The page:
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Adobe After Effects shows the future of animation tools

  • Published on October 27, 2014
Adobe After Effects shows the future of animation tools
Adobe and Microsoft have been showing up at a number of each other's product announcements and launch events recently. This trend continued at Adobe’s MAX conference earlier this month when attendees were given a preview of how Adobe’s applications and Microsoft’s platforms can be combined to create animations. While Adobe's After Effects shows their experience in creating animation applications, this new technology goes far beyond anything available with the mouse and keyboard. The Adobe app is code-named Project Animal and uses speech recognition and Microsoft Kinect-like gestures to animate characters, which artists control using a Web cam from their computer or laptop. The demonstration of these new animation capabilities occurred using Microsoft's Surface Pro 3.
Adobe CEO Shantanu Narayen and Microsoft CEO Satya Nadella both expressed their commitment to combining Adobe apps with Microsoft touch platforms such as Windows 8.1. Nadella stated that the goal for Microsoft was the capability to perform the creative process of animation on many different types of devices. Adobe Animal tracks the movements of the creator, including the eyes, head and mouth. This allows the character to display actions such as blinking and eyebrow-raising, mimicking the creator’s expression. The artist controls the character by making the appropriate expression, bringing a level of control to animation that goes far beyond anything available within After Effects. While Adobe Animal is primarily designed for artists who are already familiar with Adobe’s After Effects animation software, this type of capability is likely to attract many new users to Adobe's tools, and appeals to users trying to create simple characters through advanced animators creating complex characters with a range of expressions, With Adobe Animal we may see animations that will be easier to to control without complex interactions.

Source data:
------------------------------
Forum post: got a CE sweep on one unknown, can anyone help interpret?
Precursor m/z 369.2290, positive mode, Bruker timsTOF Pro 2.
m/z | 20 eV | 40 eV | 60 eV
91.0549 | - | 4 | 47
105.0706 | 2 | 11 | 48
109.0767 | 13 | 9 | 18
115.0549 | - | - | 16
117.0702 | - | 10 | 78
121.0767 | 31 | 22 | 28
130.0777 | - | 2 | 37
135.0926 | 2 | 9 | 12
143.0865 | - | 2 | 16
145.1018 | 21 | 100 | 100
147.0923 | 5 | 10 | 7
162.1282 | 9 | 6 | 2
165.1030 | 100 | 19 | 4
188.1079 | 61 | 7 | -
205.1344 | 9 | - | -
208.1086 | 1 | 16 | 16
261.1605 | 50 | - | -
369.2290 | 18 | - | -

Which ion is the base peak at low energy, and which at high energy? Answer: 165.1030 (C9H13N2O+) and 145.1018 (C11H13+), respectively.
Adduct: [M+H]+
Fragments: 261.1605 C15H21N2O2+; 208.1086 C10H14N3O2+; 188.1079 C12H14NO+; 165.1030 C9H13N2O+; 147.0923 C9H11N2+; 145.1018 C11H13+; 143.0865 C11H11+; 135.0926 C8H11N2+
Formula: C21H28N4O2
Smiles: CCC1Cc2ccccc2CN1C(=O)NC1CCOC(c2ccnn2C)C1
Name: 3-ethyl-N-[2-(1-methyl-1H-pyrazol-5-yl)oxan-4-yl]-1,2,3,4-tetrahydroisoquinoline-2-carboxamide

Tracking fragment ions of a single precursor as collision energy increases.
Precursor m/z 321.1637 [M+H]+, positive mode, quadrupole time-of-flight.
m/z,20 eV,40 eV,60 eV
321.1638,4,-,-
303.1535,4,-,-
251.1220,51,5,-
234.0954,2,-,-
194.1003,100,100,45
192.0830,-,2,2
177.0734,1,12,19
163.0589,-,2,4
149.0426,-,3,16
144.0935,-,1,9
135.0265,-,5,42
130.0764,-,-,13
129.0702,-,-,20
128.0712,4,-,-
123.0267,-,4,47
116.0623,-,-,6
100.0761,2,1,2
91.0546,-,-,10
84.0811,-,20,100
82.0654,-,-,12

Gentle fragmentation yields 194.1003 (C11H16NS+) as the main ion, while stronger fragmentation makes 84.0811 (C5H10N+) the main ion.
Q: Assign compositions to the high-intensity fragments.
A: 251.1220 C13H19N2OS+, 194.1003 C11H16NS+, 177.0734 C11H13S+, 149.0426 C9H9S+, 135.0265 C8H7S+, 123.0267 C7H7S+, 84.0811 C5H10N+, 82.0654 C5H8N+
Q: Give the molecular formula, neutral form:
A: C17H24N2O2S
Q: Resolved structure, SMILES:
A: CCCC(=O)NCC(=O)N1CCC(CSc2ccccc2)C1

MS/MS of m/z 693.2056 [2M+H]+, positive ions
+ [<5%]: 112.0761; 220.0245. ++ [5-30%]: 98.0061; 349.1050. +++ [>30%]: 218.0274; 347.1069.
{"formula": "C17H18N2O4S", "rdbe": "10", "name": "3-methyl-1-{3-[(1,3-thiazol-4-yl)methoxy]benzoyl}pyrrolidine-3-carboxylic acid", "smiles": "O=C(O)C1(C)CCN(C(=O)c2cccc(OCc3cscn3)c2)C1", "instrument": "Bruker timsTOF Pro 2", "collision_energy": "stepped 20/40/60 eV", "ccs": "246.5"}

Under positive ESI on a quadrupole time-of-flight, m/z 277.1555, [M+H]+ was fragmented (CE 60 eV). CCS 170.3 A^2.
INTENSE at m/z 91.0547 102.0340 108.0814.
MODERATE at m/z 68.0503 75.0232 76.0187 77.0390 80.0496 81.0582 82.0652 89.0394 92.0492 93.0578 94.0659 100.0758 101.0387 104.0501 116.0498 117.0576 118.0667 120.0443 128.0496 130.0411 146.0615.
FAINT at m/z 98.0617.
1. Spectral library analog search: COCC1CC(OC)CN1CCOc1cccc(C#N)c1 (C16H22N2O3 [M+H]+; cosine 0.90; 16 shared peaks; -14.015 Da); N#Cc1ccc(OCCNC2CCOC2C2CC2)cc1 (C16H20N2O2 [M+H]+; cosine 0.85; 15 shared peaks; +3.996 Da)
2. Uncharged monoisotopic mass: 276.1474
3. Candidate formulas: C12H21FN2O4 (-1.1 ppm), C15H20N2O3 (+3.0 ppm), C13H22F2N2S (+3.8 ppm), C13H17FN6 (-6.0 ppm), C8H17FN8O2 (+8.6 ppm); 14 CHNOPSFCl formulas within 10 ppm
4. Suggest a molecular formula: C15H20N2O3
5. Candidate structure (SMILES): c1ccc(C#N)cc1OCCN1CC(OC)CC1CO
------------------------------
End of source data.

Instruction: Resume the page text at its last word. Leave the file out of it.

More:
The Adobe Animal animation workflow begins with importing layered image files from Adobe Illustrator or Photoshop projects. Each layer corresponds to one of the body parts for the character. The character requires no further rigging, and can be controlled using a standard Web cam. The After Effects team at Adobe is running a private pre-release beta program, and this tool is not yet being distributed publicly. While there is no formal release date set for these updated animation tools, once they become available American Graphics Institute will be incorporating them into the After Effects training classes. All AGI's classrooms are already equipped with computers capable of running After Effects, and also include the Web cams that are necessary for Adobe Animal.

About the author

Christopher Smith is president of American Graphics Institute in Boston, Massachusetts. He is the publisher and editor of the Digital Classroom book series, which have sold more than one million copies. At American Graphics Institute, he provides strategic technology consulting to marketing professionals, publishers and to large technology companies including Google, Apple, Microsoft, and HP. An expert on web analytics and digital marketing, he delivers Google Analytics training along with workshops on digital marketing topics. He is also the author of more than 10 books on electronic publishing tools and technologies, including the Adobe Creative Cloud for Dummies. Christopher did his undergraduate studies the at the University of Minnesota, and then worked for Quark, Inc. prior to joining American Graphics Institute where he has worked for 20 years.